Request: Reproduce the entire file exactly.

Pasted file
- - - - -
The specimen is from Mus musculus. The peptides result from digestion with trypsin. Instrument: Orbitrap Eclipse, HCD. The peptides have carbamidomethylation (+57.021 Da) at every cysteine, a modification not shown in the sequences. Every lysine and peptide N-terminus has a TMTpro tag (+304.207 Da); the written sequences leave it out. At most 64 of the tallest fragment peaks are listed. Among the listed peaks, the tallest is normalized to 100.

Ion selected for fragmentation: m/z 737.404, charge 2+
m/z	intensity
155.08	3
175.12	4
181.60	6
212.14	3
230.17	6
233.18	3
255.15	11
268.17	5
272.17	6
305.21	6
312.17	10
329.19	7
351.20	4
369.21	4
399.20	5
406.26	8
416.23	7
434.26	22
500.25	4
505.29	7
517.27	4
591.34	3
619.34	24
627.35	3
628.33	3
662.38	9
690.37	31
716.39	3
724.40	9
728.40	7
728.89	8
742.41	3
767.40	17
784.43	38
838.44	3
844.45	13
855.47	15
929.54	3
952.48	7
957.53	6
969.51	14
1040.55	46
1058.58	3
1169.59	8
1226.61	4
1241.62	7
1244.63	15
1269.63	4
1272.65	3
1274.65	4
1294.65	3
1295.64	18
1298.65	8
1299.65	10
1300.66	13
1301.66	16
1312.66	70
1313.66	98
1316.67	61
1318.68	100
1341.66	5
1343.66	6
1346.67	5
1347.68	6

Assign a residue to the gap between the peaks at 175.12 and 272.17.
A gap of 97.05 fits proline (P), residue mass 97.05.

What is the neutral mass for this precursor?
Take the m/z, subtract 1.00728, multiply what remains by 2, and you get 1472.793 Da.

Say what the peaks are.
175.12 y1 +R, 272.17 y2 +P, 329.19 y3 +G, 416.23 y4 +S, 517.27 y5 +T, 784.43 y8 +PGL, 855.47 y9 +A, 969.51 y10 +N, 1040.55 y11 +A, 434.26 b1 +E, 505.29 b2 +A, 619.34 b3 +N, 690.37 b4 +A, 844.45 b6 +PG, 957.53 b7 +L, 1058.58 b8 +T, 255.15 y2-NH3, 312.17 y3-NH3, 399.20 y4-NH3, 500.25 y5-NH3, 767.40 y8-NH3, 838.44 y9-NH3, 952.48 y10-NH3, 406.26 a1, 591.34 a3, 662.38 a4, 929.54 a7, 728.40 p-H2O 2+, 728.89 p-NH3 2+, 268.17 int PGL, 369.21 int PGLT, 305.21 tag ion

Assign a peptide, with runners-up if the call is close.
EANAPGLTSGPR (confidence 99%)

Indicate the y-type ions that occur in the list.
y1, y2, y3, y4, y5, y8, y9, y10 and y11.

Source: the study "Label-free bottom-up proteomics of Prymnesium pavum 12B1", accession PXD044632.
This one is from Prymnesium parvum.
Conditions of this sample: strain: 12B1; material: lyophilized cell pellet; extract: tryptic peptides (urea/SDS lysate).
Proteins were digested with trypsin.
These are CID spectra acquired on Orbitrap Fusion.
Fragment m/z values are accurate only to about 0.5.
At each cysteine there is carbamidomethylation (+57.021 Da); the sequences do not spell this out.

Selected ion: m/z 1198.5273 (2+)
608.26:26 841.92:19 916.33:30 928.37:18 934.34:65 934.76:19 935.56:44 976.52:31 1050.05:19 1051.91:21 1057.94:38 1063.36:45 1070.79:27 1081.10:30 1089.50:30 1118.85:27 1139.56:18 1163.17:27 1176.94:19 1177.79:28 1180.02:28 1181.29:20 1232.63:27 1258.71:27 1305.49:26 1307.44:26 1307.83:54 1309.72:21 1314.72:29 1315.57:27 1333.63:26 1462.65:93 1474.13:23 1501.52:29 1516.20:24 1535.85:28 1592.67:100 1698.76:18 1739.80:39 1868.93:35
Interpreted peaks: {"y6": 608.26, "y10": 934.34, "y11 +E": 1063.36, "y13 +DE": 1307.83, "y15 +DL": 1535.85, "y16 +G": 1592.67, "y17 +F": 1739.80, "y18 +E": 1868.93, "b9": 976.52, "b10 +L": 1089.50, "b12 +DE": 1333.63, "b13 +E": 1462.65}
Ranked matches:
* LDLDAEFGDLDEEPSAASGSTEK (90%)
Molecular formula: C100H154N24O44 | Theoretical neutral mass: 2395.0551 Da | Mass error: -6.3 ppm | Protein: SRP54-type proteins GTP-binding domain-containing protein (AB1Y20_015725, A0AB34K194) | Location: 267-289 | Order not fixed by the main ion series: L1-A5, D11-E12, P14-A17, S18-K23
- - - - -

The specimen is from Mus musculus. The peptides result from digestion with trypsin. Instrument: Orbitrap Eclipse, HCD. The peptides have carbamidomethylation (+57.021 Da) at every cysteine, a modification not shown in the sequences. Every lysine and peptide N-terminus has a TMTpro tag (+304.207 Da); the written sequences leave it out. At most 64 of the tallest fragment peaks are listed. Among the listed peaks, the tallest is normalized to 100.

Ion selected for fragmentation: m/z 737.404, charge 2+
m/z	intensity
155.08	3
175.12	4
181.60	6
212.14	3
230.17	6
233.18	3
255.15	11
268.17	5
272.17	6
305.21	6
312.17	10
329.19	7
351.20	4
369.21	4
399.20	5
406.26	8
416.23	7
434.26	22
500.25	4
505.29	7
517.27	4
591.34	3
619.34	24
627.35	3
628.33	3
662.38	9
690.37	31
716.39	3
724.40	9
728.40	7
728.89	8
742.41	3
767.40	17
784.43	38
838.44	3
844.45	13
855.47	15
929.54	3
952.48	7
957.53	6
969.51	14
1040.55	46
1058.58	3
1169.59	8
1226.61	4
1241.62	7
1244.63	15
1269.63	4
1272.65	3
1274.65	4
1294.65	3
1295.64	18
1298.65	8
1299.65	10
1300.66	13
1301.66	16
1312.66	70
1313.66	98
1316.67	61
1318.68	100
1341.66	5
1343.66	6
1346.67	5
1347.68	6

Assign a residue to the gap between the peaks at 175.12 and 272.17.
A gap of 97.05 fits proline (P), residue mass 97.05.

What is the neutral mass for this precursor?
Take the m/z, subtract 1.00728, multiply what remains by 2, and you get 1472.793 Da.

Say what the peaks are.
175.12 y1 +R, 272.17 y2 +P, 329.19 y3 +G, 416.23 y4 +S, 517.27 y5 +T, 784.43 y8 +PGL, 855.47 y9 +A, 969.51 y10 +N, 1040.55 y11 +A, 434.26 b1 +E, 505.29 b2 +A, 619.34 b3 +N, 690.37 b4 +A, 844.45 b6 +PG, 957.53 b7 +L, 1058.58 b8 +T, 255.15 y2-NH3, 312.17 y3-NH3, 399.20 y4-NH3, 500.25 y5-NH3, 767.40 y8-NH3, 838.44 y9-NH3, 952.48 y10-NH3, 406.26 a1, 591.34 a3, 662.38 a4, 929.54 a7, 728.40 p-H2O 2+, 728.89 p-NH3 2+, 268.17 int PGL, 369.21 int PGLT, 305.21 tag ion

Assign a peptide, with runners-up if the call is close.
EANAPGLTSGPR (confidence 99%)

Indicate the y-type ions that occur in the list.
y1, y2, y3, y4, y5, y8, y9, y10 and y11.

Source: the study "Label-free bottom-up proteomics of Prymnesium pavum 12B1", accession PXD044632.
This one is from Prymnesium parvum.
Conditions of this sample: strain: 12B1; material: lyophilized cell pellet; extract: tryptic peptides (urea/SDS lysate).
Proteins were digested with trypsin.
These are CID spectra acquired on Orbitrap Fusion.
Fragment m/z values are accurate only to about 0.5.
At each cysteine there is carbamidomethylation (+57.021 Da); the sequences do not spell this out.

Selected ion: m/z 1198.5273 (2+)
608.26:26 841.92:19 916.33:30 928.37:18 934.34:65 934.76:19 935.56:44 976.52:31 1050.05:19 1051.91:21 1057.94:38 1063.36:45 1070.79:27 1081.10:30 1089.50:30 1118.85:27 1139.56:18 1163.17:27 1176.94:19 1177.79:28 1180.02:28 1181.29:20 1232.63:27 1258.71:27 1305.49:26 1307.44:26 1307.83:54 1309.72:21 1314.72:29 1315.57:27 1333.63:26 1462.65:93 1474.13:23 1501.52:29 1516.20:24 1535.85:28 1592.67:100 1698.76:18 1739.80:39 1868.93:35
Interpreted peaks: {"y6": 608.26, "y10": 934.34, "y11 +E": 1063.36, "y13 +DE": 1307.83, "y15 +DL": 1535.85, "y16 +G": 1592.67, "y17 +F": 1739.80, "y18 +E": 1868.93, "b9": 976.52, "b10 +L": 1089.50, "b12 +DE": 1333.63, "b13 +E": 1462.65}
Ranked matches:
* LDLDAEFGDLDEEPSAASGSTEK (90%)
Molecular formula: C100H154N24O44 | Theoretical neutral mass: 2395.0551 Da | Mass error: -6.3 ppm | Protein: SRP54-type proteins GTP-binding domain-containing protein (AB1Y20_015725, A0AB34K194) | Location: 267-289 | Order not fixed by the main ion series: L1-A5, D11-E12, P14-A17, S18-K23